This question is perennial. To me it indicates that the mind is concerned about getting the instructions correct (and worried about getting them 'wrong'...). You might not need too many words at all! While EFT is robust and forgiving as a technique, it's easy to forget that it's a body-energy technique and not strictly a psychological one.
Thus, the emotion of the issue fills your system regardless of how the mind processes the problem, and this might be why focus and persistent tapping bring so many positive and varied results. I find it better to tap on body sensations and reactions than to get over-concerned about labelling every feeling. I am also interested in bringing the maximum leverage to the use of EFT by concentrating its effect on the most intense aspects of the dysfunction.
One of the best ways to do this is to emphasise and exaggerate the negative. This is important if you believe that EFT works its wonders by harmonizing the disruptions in our 'reactive' emotional system. I have also found that a light-hearted therapeutic focus on the dark side of personality and life can bring disproportionate relief, ironic acceptance, laughter, and compassion--and EFT will facilitate the unique alchemy of transformation. Steve Wells and I have been investigating this approach toward the negative over recent years in our Energy work (it is not fair to assume that his therapeutic imagination is more bizarre or surreal than mine).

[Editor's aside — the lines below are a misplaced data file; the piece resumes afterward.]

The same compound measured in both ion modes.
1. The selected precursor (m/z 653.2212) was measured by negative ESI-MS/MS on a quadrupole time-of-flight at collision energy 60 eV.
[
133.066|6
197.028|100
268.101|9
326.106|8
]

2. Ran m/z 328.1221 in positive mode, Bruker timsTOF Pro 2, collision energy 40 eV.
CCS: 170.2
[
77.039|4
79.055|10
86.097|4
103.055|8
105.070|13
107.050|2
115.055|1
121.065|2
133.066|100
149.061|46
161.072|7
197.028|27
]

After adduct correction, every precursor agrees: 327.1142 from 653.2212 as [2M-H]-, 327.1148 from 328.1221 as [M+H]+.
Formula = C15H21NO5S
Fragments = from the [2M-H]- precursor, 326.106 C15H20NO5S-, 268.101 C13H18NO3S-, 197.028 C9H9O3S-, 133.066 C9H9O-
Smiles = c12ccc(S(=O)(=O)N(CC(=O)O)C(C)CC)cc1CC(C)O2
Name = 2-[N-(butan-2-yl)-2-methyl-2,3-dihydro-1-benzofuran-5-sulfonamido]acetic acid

This is a composite example of how I would do this in treating a relationship issue. The presenting problem is the frustration of a wife who 'can't trust' her husband, as a result of repeated broken promises. The couple sits together in a counselling session, both have learned EFT, and it is her turn to talk about her grievance. I ask her to tap on facial points whenever she feels intense about the situation, as it is important to take up every opportunity to 'treat as you go', and to end such a session with as many sequences of tapping completed as comfortably possible. I also ask the husband, this time, to tap for relief, if he needs to, while she talks--but to be silent. Read on
Wednesday, May 06, 2009
How do I know the right words to say when I'm tapping?
Article by David Lake MD.